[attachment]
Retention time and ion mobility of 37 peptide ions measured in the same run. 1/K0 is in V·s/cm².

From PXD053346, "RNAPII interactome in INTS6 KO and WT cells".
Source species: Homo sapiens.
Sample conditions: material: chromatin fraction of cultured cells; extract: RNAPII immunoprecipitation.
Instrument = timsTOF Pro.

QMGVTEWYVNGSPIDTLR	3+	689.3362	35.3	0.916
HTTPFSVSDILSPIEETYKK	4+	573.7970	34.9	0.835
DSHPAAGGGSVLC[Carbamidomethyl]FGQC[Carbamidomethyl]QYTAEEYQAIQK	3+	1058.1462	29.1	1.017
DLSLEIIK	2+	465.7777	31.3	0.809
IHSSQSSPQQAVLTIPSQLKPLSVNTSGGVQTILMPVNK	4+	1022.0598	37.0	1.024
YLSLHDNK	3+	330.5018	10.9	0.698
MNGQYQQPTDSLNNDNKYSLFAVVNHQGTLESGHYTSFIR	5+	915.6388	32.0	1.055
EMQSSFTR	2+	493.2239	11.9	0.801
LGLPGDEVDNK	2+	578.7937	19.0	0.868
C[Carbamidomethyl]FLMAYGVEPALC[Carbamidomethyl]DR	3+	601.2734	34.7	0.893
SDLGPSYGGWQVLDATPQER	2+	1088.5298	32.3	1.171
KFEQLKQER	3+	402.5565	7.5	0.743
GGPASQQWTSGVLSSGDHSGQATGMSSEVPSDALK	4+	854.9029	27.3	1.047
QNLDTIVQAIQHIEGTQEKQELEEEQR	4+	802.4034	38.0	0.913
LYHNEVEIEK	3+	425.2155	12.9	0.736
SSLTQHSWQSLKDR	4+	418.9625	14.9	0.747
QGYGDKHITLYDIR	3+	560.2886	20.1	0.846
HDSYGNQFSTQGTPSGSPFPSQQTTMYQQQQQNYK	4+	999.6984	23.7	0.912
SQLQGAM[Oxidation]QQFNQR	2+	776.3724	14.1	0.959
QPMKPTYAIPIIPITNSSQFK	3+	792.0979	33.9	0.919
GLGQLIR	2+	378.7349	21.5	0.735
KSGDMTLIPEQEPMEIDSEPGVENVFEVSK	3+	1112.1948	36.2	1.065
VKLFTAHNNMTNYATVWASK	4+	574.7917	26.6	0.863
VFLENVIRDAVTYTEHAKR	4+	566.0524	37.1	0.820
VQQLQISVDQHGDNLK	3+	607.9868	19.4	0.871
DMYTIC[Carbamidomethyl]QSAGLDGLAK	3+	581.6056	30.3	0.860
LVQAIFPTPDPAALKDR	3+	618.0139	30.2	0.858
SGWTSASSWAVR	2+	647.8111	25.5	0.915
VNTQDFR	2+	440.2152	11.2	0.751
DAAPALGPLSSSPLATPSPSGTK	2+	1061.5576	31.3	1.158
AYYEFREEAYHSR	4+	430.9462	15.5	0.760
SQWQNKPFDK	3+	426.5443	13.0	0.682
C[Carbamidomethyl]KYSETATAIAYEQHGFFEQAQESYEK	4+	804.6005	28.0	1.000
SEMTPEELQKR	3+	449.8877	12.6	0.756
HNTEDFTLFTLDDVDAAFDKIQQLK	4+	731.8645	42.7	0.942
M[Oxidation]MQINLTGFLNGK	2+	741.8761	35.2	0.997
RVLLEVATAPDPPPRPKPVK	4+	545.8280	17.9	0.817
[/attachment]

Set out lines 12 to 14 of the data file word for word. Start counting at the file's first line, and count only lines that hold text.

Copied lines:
MNGQYQQPTDSLNNDNKYSLFAVVNHQGTLESGHYTSFIR	5+	915.6388	32.0	1.055
EMQSSFTR	2+	493.2239	11.9	0.801
LGLPGDEVDNK	2+	578.7937	19.0	0.868